I recently had the pleasure of attending a well-coordinated event designed to connect educators, youth, and the workforce. The premise of the event was simple – show 8th graders alternative career paths in addition to four-year colleges. The event showcased a local technical school and programs geared towards STEM (Science, Technology, Engineering, Mathematics) in manufacturing, welding, drafting, machine shops, 3D printers, etc.
The day started with a 30-minute video that showed real people working in STEM jobs. The examples used were snowboarding, race car driving, rock music and a transport vehicle in a 3rd world country. The individuals in the video were exactly who you are thinking of when we talk about techies. They were mostly middle-aged and young professional white males.
Although the video tried to use contemporary examples to appeal to youth, I still think they may have missed the mark. As I was scanning the room full of students, I realized that they do not look like the people in the video. 50% were not white, and 10% were female. I noticed this throughout the day-long event. The difference in demographics was also reflected back in the volunteers for the day, the learning videos provided in the classroom sessions, the teachers, and the student body of the technical school.
So my question became two-fold. How can we reach children without role models that reflect their demographics, and how do we increase diversity in STEM? And further, is the 8th grade too late to prepare children to embrace a career in STEM if they have not focused on Math or Science?
I’d love to hear your thoughts.
Recently a colleague approached me to discuss office dress code and what she perceived to be violations of the dress code by interns. This got me thinking about a couple things.
One, did the organization have a written dress code? As a volunteer myself I am not a regular office member, but I am subject to all of the department policies. In the volumes of reading material I encountered during my first week, I do not remember seeing a dress code. So if there is no formal written document, it begs the question, whose dress code?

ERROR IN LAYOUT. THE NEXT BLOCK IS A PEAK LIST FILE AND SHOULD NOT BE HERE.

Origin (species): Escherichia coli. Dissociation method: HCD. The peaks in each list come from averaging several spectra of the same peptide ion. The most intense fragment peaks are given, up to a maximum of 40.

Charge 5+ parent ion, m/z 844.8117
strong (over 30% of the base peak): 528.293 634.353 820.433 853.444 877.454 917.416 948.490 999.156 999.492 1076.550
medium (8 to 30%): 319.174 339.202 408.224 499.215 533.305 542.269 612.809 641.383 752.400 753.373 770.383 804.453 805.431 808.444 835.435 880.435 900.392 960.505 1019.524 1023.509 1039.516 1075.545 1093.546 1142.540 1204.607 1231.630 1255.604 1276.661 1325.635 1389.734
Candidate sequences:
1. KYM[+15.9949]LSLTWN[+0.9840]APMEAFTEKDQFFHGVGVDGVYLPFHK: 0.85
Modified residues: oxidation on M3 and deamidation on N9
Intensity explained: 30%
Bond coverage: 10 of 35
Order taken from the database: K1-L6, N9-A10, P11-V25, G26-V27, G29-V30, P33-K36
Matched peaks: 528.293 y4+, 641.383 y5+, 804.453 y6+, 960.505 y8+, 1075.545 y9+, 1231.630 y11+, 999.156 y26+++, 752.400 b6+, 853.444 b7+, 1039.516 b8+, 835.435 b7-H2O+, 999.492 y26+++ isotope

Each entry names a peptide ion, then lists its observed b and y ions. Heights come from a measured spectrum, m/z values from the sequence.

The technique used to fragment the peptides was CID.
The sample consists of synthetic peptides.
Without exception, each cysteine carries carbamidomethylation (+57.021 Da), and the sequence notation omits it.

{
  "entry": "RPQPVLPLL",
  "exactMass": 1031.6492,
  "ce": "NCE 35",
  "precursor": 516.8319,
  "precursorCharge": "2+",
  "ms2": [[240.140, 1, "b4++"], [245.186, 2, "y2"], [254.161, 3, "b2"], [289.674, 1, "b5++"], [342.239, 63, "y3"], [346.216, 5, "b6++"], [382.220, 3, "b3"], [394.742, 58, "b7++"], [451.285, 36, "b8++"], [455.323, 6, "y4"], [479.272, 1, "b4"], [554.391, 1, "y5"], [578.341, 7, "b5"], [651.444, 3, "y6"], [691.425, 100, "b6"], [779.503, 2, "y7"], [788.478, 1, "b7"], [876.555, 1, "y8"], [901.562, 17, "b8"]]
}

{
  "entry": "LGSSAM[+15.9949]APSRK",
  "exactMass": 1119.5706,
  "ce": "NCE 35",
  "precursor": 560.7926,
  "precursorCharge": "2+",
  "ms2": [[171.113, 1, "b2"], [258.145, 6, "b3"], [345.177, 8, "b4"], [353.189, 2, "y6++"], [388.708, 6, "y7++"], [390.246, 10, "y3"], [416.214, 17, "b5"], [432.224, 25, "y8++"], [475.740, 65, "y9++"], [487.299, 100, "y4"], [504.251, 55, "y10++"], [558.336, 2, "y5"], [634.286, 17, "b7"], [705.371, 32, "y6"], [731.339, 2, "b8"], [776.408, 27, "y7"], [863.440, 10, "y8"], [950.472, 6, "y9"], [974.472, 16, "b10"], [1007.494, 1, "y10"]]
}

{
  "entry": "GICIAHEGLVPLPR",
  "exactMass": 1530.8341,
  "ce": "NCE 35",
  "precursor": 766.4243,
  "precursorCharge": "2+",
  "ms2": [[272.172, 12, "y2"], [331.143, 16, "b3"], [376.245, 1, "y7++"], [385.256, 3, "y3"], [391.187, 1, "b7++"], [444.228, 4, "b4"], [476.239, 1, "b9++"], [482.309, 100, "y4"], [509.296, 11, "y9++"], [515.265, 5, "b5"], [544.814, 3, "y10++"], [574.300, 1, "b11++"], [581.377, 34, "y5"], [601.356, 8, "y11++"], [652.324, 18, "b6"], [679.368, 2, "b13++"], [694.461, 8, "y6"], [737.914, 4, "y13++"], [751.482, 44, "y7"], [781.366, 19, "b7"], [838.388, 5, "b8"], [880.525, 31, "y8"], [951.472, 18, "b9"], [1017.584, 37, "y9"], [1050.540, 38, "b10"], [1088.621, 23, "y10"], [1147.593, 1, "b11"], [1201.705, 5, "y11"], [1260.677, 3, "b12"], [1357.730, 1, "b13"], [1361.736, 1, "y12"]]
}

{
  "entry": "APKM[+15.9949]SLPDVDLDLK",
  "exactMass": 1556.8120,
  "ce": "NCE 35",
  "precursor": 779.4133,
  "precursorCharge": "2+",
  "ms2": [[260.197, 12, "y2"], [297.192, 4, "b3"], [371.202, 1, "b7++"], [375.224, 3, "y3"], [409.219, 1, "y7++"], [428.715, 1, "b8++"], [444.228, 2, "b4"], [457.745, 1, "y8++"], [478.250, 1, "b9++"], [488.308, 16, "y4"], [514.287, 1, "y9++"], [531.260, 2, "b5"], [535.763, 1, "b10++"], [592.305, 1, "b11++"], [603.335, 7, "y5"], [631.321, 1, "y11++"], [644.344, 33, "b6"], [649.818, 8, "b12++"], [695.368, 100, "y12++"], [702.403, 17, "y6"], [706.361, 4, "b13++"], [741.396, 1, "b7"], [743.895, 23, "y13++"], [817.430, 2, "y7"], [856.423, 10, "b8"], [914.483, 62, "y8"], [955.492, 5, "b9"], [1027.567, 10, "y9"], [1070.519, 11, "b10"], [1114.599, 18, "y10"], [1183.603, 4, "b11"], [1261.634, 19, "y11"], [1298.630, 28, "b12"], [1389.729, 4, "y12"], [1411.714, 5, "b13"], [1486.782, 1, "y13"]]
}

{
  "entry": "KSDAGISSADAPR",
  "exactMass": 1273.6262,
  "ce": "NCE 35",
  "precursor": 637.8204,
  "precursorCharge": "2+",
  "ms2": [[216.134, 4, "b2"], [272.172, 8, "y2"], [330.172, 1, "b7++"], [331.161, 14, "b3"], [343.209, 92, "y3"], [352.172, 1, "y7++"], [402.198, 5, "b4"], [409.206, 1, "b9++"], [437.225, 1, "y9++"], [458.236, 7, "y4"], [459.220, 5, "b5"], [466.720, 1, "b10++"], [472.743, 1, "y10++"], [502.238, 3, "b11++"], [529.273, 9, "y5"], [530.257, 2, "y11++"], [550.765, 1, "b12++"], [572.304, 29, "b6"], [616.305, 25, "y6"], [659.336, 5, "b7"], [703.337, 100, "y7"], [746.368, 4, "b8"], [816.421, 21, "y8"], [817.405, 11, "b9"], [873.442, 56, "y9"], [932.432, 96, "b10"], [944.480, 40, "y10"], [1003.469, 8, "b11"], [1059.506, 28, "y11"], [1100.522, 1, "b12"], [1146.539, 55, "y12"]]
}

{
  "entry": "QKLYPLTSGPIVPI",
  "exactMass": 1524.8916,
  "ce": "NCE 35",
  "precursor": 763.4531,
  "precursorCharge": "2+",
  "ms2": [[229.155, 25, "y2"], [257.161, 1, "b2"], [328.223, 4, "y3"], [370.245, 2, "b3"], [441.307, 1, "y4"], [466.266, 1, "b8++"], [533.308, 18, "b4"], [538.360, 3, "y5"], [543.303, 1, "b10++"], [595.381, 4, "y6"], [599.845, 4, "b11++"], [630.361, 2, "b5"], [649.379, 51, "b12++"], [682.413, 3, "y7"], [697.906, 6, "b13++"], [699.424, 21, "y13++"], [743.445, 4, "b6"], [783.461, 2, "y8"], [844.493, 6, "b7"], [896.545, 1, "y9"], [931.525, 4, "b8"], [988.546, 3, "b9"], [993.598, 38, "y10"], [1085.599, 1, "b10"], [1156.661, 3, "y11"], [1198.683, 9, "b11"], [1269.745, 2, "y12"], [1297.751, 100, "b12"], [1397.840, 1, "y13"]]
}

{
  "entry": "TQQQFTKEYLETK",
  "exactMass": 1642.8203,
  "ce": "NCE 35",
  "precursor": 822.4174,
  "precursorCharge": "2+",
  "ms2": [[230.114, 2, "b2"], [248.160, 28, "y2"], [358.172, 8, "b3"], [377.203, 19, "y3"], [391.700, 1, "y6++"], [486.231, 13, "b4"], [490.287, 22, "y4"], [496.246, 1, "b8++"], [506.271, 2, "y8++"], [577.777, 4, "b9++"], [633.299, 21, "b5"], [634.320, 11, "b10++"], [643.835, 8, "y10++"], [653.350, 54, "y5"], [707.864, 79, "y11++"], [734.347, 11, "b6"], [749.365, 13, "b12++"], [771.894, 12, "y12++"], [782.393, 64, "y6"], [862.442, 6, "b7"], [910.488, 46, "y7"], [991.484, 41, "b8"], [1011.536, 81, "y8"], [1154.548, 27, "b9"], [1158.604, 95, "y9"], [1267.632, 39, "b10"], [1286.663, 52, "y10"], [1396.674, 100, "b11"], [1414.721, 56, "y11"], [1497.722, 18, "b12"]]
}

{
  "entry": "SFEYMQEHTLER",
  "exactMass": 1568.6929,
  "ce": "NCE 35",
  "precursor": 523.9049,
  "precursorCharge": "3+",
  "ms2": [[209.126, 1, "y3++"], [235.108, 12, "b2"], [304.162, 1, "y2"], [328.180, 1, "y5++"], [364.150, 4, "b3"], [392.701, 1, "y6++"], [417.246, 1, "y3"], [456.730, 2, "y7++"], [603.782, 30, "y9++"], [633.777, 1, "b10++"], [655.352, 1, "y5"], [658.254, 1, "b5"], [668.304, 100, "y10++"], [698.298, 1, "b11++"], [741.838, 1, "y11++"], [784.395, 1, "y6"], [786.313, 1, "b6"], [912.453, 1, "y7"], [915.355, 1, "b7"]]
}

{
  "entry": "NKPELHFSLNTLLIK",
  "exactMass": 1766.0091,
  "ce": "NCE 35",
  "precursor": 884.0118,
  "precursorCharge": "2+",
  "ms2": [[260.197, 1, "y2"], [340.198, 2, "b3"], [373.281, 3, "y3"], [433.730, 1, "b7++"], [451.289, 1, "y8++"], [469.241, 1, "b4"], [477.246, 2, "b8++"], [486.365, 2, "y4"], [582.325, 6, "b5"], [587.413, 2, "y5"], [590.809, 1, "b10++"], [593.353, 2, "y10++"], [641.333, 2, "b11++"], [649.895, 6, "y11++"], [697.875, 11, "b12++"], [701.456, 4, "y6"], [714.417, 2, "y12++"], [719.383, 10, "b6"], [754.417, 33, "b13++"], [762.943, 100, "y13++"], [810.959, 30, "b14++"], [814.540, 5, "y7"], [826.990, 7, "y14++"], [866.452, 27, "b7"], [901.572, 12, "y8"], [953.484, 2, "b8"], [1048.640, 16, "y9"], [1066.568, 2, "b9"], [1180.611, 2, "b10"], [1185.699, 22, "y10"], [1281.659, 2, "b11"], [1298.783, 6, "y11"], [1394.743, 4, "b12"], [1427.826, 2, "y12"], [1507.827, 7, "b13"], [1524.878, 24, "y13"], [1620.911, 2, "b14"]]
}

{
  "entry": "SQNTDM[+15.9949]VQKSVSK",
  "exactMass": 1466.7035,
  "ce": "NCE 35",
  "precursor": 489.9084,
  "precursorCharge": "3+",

Which leads me to thought number two. While we were having the conversation, it occurred to me that the interns most likely never held a professional role or title. They may not know what workplace culture is, or they may not have a professional role model to look to for cues on what is appropriate for the workplace. These ladies were not dressed inappropriately, but perhaps inappropriately for the conservative environment for which they are working. The primary concern of the office member was that the intern’s shorts were too short.
So who has the responsibility to teach young people about workplace dress and culture? It is certainly not happening in the schools. At the graduate level, I watched fellow classmates give presentations in sweatpants, wrinkled t-shirts, and ripped jeans.
For me, acceptable workplace items include knee length skirts, button down blouses with sleeves, and trousers. I do not think that sleeveless or low-cut shirts, short skirts, yoga pants, or shorts belong in the work environment. Jeans are acceptable depending on the office – but leave your sparkle booty jeans at home.
You should feel confident in your office attire, and it should be something that is not distracting to you or your colleagues.
Does that make me old school? Perhaps! But isn’t it better to remove any distractions that could overshadow your accomplishments?
What do you think?
The Leadership Insiders network is an online community where the most thoughtful and influential people in business contribute answers to timely questions about careers and leadership. Today’s answer to the question, “How can you play a role in advancing workplace equality?” is written by Dennis Yang, CEO of Udemy. There’s been plenty of talk about…
via How Unconscious Bias Is Holding Your Company Back — Fortune